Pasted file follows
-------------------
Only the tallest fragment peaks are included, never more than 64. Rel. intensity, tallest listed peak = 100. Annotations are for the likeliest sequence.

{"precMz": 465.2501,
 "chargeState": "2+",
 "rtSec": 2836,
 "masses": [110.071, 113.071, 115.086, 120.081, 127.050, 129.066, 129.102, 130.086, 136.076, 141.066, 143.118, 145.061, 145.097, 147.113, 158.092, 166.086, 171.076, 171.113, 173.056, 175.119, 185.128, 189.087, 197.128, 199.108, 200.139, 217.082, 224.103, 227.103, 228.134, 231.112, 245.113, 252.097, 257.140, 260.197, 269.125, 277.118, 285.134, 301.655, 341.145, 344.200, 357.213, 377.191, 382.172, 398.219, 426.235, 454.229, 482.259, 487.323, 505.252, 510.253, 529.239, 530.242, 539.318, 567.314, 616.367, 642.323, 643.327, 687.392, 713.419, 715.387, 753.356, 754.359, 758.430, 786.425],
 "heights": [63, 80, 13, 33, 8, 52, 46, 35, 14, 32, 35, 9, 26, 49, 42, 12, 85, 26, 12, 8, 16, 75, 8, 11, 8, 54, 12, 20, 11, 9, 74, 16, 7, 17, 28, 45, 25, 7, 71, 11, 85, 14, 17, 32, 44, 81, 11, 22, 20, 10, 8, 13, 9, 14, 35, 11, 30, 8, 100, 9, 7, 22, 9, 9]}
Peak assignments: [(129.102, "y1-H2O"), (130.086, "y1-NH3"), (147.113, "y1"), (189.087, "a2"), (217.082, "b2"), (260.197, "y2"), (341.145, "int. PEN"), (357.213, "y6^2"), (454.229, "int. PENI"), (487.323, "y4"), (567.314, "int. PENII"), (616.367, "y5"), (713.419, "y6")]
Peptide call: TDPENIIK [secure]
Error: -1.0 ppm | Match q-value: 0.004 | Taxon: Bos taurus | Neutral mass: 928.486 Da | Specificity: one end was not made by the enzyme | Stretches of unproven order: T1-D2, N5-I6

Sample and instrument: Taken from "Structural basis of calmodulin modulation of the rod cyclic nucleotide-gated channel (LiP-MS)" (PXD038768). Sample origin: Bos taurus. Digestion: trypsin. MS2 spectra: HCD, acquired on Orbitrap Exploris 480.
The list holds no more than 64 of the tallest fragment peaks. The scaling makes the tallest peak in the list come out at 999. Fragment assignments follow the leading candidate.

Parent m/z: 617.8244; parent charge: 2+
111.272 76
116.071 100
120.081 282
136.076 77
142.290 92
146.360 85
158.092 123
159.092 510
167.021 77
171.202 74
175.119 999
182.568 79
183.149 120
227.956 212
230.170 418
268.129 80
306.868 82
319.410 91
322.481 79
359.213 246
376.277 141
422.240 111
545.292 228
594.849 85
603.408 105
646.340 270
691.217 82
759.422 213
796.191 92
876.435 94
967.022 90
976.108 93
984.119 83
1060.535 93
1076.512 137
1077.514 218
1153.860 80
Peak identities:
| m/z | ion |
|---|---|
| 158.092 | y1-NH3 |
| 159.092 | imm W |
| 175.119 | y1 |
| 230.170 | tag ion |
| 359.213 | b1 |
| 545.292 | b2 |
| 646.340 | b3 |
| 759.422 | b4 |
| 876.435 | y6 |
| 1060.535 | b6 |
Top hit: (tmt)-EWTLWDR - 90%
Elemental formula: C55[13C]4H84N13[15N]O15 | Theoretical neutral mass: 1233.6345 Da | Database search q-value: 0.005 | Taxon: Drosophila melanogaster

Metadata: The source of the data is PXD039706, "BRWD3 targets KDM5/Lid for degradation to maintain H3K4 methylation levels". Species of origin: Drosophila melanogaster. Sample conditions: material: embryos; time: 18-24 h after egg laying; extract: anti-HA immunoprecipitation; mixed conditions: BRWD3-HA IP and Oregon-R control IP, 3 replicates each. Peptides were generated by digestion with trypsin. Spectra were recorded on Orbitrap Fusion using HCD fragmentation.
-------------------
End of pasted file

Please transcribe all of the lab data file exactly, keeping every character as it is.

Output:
Only the tallest fragment peaks are included, never more than 64. Rel. intensity, tallest listed peak = 100. Annotations are for the likeliest sequence.

{"precMz": 465.2501,
 "chargeState": "2+",
 "rtSec": 2836,
 "masses": [110.071, 113.071, 115.086, 120.081, 127.050, 129.066, 129.102, 130.086, 136.076, 141.066, 143.118, 145.061, 145.097, 147.113, 158.092, 166.086, 171.076, 171.113, 173.056, 175.119, 185.128, 189.087, 197.128, 199.108, 200.139, 217.082, 224.103, 227.103, 228.134, 231.112, 245.113, 252.097, 257.140, 260.197, 269.125, 277.118, 285.134, 301.655, 341.145, 344.200, 357.213, 377.191, 382.172, 398.219, 426.235, 454.229, 482.259, 487.323, 505.252, 510.253, 529.239, 530.242, 539.318, 567.314, 616.367, 642.323, 643.327, 687.392, 713.419, 715.387, 753.356, 754.359, 758.430, 786.425],
 "heights": [63, 80, 13, 33, 8, 52, 46, 35, 14, 32, 35, 9, 26, 49, 42, 12, 85, 26, 12, 8, 16, 75, 8, 11, 8, 54, 12, 20, 11, 9, 74, 16, 7, 17, 28, 45, 25, 7, 71, 11, 85, 14, 17, 32, 44, 81, 11, 22, 20, 10, 8, 13, 9, 14, 35, 11, 30, 8, 100, 9, 7, 22, 9, 9]}
Peak assignments: [(129.102, "y1-H2O"), (130.086, "y1-NH3"), (147.113, "y1"), (189.087, "a2"), (217.082, "b2"), (260.197, "y2"), (341.145, "int. PEN"), (357.213, "y6^2"), (454.229, "int. PENI"), (487.323, "y4"), (567.314, "int. PENII"), (616.367, "y5"), (713.419, "y6")]
Peptide call: TDPENIIK [secure]
Error: -1.0 ppm | Match q-value: 0.004 | Taxon: Bos taurus | Neutral mass: 928.486 Da | Specificity: one end was not made by the enzyme | Stretches of unproven order: T1-D2, N5-I6

Sample and instrument: Taken from "Structural basis of calmodulin modulation of the rod cyclic nucleotide-gated channel (LiP-MS)" (PXD038768). Sample origin: Bos taurus. Digestion: trypsin. MS2 spectra: HCD, acquired on Orbitrap Exploris 480.
The list holds no more than 64 of the tallest fragment peaks. The scaling makes the tallest peak in the list come out at 999. Fragment assignments follow the leading candidate.

Parent m/z: 617.8244; parent charge: 2+
111.272 76
116.071 100
120.081 282
136.076 77
142.290 92
146.360 85
158.092 123
159.092 510
167.021 77
171.202 74
175.119 999
182.568 79
183.149 120
227.956 212
230.170 418
268.129 80
306.868 82
319.410 91
322.481 79
359.213 246
376.277 141
422.240 111
545.292 228
594.849 85
603.408 105
646.340 270
691.217 82
759.422 213
796.191 92
876.435 94
967.022 90
976.108 93
984.119 83
1060.535 93
1076.512 137
1077.514 218
1153.860 80
Peak identities:
| m/z | ion |
|---|---|
| 158.092 | y1-NH3 |
| 159.092 | imm W |
| 175.119 | y1 |
| 230.170 | tag ion |
| 359.213 | b1 |
| 545.292 | b2 |
| 646.340 | b3 |
| 759.422 | b4 |
| 876.435 | y6 |
| 1060.535 | b6 |
Top hit: (tmt)-EWTLWDR - 90%
Elemental formula: C55[13C]4H84N13[15N]O15 | Theoretical neutral mass: 1233.6345 Da | Database search q-value: 0.005 | Taxon: Drosophila melanogaster

Metadata: The source of the data is PXD039706, "BRWD3 targets KDM5/Lid for degradation to maintain H3K4 methylation levels". Species of origin: Drosophila melanogaster. Sample conditions: material: embryos; time: 18-24 h after egg laying; extract: anti-HA immunoprecipitation; mixed conditions: BRWD3-HA IP and Oregon-R control IP, 3 replicates each. Peptides were generated by digestion with trypsin. Spectra were recorded on Orbitrap Fusion using HCD fragmentation.